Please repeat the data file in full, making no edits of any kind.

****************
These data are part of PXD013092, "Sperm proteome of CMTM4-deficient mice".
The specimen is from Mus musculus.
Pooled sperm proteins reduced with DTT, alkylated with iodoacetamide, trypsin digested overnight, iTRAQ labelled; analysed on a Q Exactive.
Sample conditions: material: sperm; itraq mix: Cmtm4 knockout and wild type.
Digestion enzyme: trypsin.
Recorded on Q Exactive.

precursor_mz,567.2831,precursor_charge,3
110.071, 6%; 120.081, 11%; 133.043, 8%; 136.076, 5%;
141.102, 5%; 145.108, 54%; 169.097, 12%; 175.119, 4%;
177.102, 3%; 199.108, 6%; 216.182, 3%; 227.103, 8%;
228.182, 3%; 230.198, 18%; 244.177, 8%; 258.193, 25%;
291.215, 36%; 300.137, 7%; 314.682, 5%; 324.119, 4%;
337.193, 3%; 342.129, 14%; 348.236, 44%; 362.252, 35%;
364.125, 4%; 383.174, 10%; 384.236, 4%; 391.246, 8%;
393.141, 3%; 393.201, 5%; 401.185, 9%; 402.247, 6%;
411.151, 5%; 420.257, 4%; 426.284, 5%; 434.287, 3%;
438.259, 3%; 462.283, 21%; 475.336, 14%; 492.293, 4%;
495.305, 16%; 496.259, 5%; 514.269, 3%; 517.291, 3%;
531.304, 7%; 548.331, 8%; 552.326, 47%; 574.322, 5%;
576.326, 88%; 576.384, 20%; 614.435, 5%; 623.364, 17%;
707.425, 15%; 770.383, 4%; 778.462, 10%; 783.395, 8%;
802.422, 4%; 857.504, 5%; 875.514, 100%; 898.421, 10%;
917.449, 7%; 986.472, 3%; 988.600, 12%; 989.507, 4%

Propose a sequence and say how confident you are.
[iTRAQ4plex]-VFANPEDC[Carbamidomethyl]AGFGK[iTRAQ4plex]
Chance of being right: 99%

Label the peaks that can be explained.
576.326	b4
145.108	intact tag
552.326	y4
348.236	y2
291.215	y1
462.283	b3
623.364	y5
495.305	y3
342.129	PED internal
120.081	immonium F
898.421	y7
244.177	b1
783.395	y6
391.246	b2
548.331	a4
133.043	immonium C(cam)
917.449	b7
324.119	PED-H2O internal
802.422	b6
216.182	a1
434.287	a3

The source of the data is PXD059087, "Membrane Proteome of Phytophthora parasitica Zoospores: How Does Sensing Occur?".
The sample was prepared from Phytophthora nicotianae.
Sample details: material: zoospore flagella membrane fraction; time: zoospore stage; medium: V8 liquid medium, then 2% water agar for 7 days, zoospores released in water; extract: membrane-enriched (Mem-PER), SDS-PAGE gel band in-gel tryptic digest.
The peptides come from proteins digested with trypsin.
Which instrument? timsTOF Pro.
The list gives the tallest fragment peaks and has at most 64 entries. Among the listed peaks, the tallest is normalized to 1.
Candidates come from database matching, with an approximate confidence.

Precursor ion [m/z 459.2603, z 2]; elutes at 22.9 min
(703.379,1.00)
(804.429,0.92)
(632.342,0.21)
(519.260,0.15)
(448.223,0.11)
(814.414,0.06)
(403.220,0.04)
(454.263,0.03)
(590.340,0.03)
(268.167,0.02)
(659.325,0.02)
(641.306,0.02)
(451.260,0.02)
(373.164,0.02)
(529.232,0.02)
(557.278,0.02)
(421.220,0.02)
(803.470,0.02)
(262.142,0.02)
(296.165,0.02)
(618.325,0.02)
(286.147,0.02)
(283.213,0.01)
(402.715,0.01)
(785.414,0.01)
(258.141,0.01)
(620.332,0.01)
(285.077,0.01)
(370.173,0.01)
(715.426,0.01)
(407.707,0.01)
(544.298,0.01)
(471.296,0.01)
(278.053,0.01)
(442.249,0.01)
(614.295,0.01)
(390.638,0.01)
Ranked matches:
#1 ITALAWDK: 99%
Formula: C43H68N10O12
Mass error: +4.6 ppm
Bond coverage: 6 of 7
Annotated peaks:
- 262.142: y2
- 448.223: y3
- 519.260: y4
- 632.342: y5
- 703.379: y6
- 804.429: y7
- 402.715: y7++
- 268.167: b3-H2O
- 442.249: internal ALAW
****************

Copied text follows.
These data are part of PXD013092, "Sperm proteome of CMTM4-deficient mice".
The specimen is from Mus musculus.
Pooled sperm proteins reduced with DTT, alkylated with iodoacetamide, trypsin digested overnight, iTRAQ labelled; analysed on a Q Exactive.
Sample conditions: material: sperm; itraq mix: Cmtm4 knockout and wild type.
Digestion enzyme: trypsin.
Recorded on Q Exactive.

precursor_mz,567.2831,precursor_charge,3
110.071, 6%; 120.081, 11%; 133.043, 8%; 136.076, 5%;
141.102, 5%; 145.108, 54%; 169.097, 12%; 175.119, 4%;
177.102, 3%; 199.108, 6%; 216.182, 3%; 227.103, 8%;
228.182, 3%; 230.198, 18%; 244.177, 8%; 258.193, 25%;
291.215, 36%; 300.137, 7%; 314.682, 5%; 324.119, 4%;
337.193, 3%; 342.129, 14%; 348.236, 44%; 362.252, 35%;
364.125, 4%; 383.174, 10%; 384.236, 4%; 391.246, 8%;
393.141, 3%; 393.201, 5%; 401.185, 9%; 402.247, 6%;
411.151, 5%; 420.257, 4%; 426.284, 5%; 434.287, 3%;
438.259, 3%; 462.283, 21%; 475.336, 14%; 492.293, 4%;
495.305, 16%; 496.259, 5%; 514.269, 3%; 517.291, 3%;
531.304, 7%; 548.331, 8%; 552.326, 47%; 574.322, 5%;
576.326, 88%; 576.384, 20%; 614.435, 5%; 623.364, 17%;
707.425, 15%; 770.383, 4%; 778.462, 10%; 783.395, 8%;
802.422, 4%; 857.504, 5%; 875.514, 100%; 898.421, 10%;
917.449, 7%; 986.472, 3%; 988.600, 12%; 989.507, 4%

Propose a sequence and say how confident you are.
[iTRAQ4plex]-VFANPEDC[Carbamidomethyl]AGFGK[iTRAQ4plex]
Chance of being right: 99%

Label the peaks that can be explained.
576.326	b4
145.108	intact tag
552.326	y4
348.236	y2
291.215	y1
462.283	b3
623.364	y5
495.305	y3
342.129	PED internal
120.081	immonium F
898.421	y7
244.177	b1
783.395	y6
391.246	b2
548.331	a4
133.043	immonium C(cam)
917.449	b7
324.119	PED-H2O internal
802.422	b6
216.182	a1
434.287	a3

The source of the data is PXD059087, "Membrane Proteome of Phytophthora parasitica Zoospores: How Does Sensing Occur?".
The sample was prepared from Phytophthora nicotianae.
Sample details: material: zoospore flagella membrane fraction; time: zoospore stage; medium: V8 liquid medium, then 2% water agar for 7 days, zoospores released in water; extract: membrane-enriched (Mem-PER), SDS-PAGE gel band in-gel tryptic digest.
The peptides come from proteins digested with trypsin.
Which instrument? timsTOF Pro.
The list gives the tallest fragment peaks and has at most 64 entries. Among the listed peaks, the tallest is normalized to 1.
Candidates come from database matching, with an approximate confidence.

Precursor ion [m/z 459.2603, z 2]; elutes at 22.9 min
(703.379,1.00)
(804.429,0.92)
(632.342,0.21)
(519.260,0.15)
(448.223,0.11)
(814.414,0.06)
(403.220,0.04)
(454.263,0.03)
(590.340,0.03)
(268.167,0.02)
(659.325,0.02)
(641.306,0.02)
(451.260,0.02)
(373.164,0.02)
(529.232,0.02)
(557.278,0.02)
(421.220,0.02)
(803.470,0.02)
(262.142,0.02)
(296.165,0.02)
(618.325,0.02)
(286.147,0.02)
(283.213,0.01)
(402.715,0.01)
(785.414,0.01)
(258.141,0.01)
(620.332,0.01)
(285.077,0.01)
(370.173,0.01)
(715.426,0.01)
(407.707,0.01)
(544.298,0.01)
(471.296,0.01)
(278.053,0.01)
(442.249,0.01)
(614.295,0.01)
(390.638,0.01)
Ranked matches:
#1 ITALAWDK: 99%
Formula: C43H68N10O12
Mass error: +4.6 ppm
Bond coverage: 6 of 7
Annotated peaks:
- 262.142: y2
- 448.223: y3
- 519.260: y4
- 632.342: y5
- 703.379: y6
- 804.429: y7
- 402.715: y7++
- 268.167: b3-H2O
- 442.249: internal ALAW